For years, Razer has attempted to meld high-end performance with ultralight portability, with its Blade Stealth laptop the culmination of that work. In 2016 the Stealth was a 12.5-inch notebook, expanding to 13.3 inches in 2017. For 2019, Razer’s biggest switcheroo is the inclusion of higher-(ish)-end graphics in the form of Nvidia’s new GeForce MX150 processor.
For those unfamiliar, the MX150 is a dedicated graphics chip designed with portable machines like the Stealth in mind. It’s also intended to be a more affordable way to add better graphics to any laptop. The upshot is that graphics performance with the MX150—be it video editing or playing games—is dramatically improved over systems with integrated graphics (including the prior versions of the Stealth). Nvidia claims a performance boost of 4X over integrated-graphics machines. In my testing of both the 2019 Stealth and other MX150 units, the reality is closer to 3X.
That means that on the Stealth 2019, gaming is possible, it just isn’t great. That’s because a 3X improvement over integrated graphics still keeps things a far cry from Nvidia’s higher-end GPUs. On a system like the Razer Blade 15, which features an Nvidia GeForce GTX 1070, graphics performance is about triple that again of the Stealth. Graphics aside, performance is solid. General business and productivity app benchmarks outpaced the 2017 Stealth by a solid 15 percent in my testing.
Of course, the story here isn’t all about gaming and graphics. Other components have also been boosted, with the new Stealth featuring a 1.8-GHz Core i7, 16 gigabytes of RAM, and a 256-GB SSD. The screen is still 13.3 inches, but touch has been jettisoned with this configuration; resolution remains at 1920 x 1080 pixels. The new Stealth has a chassis that, at 14.8 mm thick, is 1 mm thicker than the old version but a tenth of a pound lighter at 2.9 pounds. It’s also $100 cheaper than the 2017 Stealth was at introduction, now running $1,599 for this midrange configuration. An extra $300 gets you 512-GB SSD and a 4K touchscreen, or you can drop down to a $1,399 model, ditch the MX150, and trim back to 8 GB of RAM.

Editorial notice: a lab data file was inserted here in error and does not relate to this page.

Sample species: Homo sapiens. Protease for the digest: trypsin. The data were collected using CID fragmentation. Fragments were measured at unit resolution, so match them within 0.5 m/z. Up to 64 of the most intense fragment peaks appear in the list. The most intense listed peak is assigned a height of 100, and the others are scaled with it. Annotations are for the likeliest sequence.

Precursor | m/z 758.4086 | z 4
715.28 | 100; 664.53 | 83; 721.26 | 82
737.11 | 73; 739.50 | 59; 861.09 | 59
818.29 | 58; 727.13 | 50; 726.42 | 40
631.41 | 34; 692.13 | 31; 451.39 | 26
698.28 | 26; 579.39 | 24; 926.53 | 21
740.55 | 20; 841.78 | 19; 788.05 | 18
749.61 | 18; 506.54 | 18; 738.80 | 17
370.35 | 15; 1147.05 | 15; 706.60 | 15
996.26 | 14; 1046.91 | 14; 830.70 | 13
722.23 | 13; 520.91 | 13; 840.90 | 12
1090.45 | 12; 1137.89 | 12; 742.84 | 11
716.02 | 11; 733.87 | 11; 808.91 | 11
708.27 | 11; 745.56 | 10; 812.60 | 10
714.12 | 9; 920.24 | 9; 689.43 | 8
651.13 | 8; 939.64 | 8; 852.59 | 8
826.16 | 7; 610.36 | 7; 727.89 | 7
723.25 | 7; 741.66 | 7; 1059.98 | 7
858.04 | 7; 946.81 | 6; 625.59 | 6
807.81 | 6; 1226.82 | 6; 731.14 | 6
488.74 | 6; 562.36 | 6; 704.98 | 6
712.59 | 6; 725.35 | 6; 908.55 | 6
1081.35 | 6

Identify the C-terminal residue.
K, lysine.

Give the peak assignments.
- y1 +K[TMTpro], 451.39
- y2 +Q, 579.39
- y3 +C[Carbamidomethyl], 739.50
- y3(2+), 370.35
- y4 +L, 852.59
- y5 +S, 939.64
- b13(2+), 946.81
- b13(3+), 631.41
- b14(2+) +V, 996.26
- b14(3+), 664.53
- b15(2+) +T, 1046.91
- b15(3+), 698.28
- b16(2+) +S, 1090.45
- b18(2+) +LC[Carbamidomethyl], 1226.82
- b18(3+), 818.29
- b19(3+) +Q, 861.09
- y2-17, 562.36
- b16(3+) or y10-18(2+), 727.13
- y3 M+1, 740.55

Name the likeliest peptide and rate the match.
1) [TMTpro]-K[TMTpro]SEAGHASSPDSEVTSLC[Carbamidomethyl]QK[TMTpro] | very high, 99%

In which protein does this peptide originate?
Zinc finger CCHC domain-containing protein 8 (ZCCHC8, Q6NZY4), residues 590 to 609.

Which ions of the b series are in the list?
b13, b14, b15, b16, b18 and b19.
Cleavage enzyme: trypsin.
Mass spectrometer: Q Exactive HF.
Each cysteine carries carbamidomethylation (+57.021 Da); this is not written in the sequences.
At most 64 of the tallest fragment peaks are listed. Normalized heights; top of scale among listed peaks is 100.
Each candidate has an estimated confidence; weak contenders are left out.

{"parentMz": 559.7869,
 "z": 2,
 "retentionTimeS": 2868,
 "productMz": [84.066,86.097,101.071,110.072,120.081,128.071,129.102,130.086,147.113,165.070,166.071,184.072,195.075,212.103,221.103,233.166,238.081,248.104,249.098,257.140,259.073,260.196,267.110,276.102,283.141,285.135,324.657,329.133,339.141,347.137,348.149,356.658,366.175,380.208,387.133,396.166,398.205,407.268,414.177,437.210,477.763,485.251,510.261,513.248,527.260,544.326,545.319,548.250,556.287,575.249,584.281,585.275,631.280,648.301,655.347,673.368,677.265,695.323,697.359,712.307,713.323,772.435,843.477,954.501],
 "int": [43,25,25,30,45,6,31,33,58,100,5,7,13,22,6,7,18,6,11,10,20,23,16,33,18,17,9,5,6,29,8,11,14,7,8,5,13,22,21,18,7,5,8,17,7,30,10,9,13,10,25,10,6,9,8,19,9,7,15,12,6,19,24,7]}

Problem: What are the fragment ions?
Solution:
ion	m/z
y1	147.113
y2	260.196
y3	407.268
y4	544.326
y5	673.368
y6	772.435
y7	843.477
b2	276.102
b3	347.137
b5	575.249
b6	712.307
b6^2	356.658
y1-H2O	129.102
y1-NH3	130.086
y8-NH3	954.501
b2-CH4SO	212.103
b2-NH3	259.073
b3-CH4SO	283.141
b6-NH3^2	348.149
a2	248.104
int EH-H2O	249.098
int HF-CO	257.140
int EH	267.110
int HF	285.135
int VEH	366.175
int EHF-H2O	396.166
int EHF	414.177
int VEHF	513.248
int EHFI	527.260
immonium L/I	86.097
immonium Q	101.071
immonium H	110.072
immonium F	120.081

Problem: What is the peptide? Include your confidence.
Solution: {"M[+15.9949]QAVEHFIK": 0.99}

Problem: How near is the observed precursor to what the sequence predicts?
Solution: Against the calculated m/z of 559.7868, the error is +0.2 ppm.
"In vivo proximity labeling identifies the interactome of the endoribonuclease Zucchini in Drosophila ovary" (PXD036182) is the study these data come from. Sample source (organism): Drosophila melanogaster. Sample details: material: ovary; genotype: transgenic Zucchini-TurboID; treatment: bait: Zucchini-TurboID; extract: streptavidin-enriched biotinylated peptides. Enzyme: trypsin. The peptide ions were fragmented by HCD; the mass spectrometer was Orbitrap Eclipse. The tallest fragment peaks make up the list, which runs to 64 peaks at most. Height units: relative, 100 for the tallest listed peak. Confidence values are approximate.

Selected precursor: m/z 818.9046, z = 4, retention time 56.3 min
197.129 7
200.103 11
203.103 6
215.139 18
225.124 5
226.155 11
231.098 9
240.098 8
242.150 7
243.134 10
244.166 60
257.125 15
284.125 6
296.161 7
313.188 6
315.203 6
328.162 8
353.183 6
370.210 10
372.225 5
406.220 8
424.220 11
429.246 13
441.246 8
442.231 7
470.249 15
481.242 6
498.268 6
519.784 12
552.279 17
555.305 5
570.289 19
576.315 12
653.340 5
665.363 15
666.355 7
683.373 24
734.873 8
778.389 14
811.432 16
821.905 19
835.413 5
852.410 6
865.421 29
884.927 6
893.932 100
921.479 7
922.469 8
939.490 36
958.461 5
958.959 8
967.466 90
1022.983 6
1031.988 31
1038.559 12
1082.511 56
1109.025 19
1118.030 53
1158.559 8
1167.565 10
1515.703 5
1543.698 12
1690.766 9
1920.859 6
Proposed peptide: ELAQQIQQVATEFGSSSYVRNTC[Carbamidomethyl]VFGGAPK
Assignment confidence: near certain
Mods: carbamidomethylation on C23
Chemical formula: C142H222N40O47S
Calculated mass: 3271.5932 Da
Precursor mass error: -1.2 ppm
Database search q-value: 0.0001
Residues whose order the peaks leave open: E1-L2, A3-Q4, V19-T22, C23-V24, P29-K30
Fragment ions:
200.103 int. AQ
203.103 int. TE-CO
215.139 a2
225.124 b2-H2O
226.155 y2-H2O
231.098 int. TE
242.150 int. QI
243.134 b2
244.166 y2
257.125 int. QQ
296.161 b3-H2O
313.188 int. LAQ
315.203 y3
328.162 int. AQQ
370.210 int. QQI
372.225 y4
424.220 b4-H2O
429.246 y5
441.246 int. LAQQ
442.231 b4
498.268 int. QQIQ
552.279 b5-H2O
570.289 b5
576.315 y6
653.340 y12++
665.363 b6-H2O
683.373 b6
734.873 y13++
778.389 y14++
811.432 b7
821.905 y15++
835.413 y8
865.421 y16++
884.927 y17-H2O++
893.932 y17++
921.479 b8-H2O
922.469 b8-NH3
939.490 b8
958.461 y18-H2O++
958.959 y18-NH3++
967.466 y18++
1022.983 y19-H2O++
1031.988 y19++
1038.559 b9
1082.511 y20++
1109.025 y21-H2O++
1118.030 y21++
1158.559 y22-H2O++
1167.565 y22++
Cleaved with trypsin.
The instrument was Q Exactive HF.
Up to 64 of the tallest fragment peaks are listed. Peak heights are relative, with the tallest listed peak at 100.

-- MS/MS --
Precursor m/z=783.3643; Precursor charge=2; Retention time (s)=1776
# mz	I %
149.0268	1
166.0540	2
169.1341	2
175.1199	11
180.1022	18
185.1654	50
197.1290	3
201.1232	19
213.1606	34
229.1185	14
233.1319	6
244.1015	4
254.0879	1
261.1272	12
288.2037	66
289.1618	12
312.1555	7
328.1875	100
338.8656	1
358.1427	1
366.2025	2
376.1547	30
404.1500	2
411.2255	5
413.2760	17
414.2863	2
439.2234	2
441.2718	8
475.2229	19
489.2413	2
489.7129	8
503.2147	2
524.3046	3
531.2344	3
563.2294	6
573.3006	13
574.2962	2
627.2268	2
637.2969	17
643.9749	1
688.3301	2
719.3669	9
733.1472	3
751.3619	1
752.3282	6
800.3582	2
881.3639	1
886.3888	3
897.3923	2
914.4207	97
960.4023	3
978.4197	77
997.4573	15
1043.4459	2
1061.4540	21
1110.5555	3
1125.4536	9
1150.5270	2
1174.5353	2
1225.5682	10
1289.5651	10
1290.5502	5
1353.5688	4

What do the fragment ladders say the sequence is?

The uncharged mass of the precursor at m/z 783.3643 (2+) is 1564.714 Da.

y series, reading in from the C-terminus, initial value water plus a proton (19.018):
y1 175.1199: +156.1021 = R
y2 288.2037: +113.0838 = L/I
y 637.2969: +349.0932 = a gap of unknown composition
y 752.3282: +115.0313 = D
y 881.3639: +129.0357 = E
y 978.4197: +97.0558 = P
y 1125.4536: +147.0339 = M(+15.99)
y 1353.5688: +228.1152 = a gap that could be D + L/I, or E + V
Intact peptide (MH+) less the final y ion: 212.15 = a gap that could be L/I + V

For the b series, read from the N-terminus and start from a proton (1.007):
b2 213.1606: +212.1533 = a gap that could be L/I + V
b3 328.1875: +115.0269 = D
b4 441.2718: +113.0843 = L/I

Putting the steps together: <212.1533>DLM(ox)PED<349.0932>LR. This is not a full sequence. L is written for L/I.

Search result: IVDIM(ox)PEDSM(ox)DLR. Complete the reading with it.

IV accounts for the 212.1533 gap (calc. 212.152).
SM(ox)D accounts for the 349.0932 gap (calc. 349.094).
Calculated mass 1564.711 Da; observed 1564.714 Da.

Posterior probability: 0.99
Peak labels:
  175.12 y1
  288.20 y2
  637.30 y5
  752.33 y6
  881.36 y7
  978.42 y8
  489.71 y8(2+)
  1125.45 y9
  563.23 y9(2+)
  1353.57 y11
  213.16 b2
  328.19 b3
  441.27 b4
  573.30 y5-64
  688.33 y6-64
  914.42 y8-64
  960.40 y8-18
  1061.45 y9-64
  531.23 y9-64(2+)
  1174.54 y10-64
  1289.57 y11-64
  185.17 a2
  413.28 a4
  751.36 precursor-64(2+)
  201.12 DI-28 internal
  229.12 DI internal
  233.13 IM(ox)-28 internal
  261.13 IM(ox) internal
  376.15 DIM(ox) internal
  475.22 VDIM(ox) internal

Other features have also changed, some subtly, some less so. While the keyboard still features 16.8 million colors of backlighting, you’re now limited to a single zone, so those rainbow effects that let you set color on a per-key basis are no longer an option. I also really hate the new positioning of the power button in the top right corner, right next to the delete key. While it takes (slightly) more force to press it, it’s still subject to accidental taps when you’re in a hurry. Razer also says it has redesigned the thermal system of the laptop, but things still felt a bit hot during my time with the device.
Ports have been tweaked a bit. The new unit features two full-size USB 3.1 ports and two USB-C ports, both of which can be used for charging the laptop. The old Stealth’s HDMI port has been dropped in favor of the second USB-C. Still no card reader, unfortunately.
Here’s some even better news, though: Battery life has improved quite a bit over the years, from 4 hours, 10 minutes in 2016 to 5 hours, 25 minutes in 2017 to 7 hours, 30 minutes today. That’s flirting with a legitimate “all-day running time” mark—and that’s even taking the still-dazzling, ultrabright LCD on the Stealth into account.
The bottom line is that the Stealth still outperforms most of its competitors across the board, and while it costs a few hundred dollars more than most competing machines in this class, that power combined with its solid build and good looks can probably justify the outlay. And don’t even think about picking up the low-end version: Even if you’re not an avid gamer, the MX150 offers a compelling enough performance story to merit keeping it in the mix.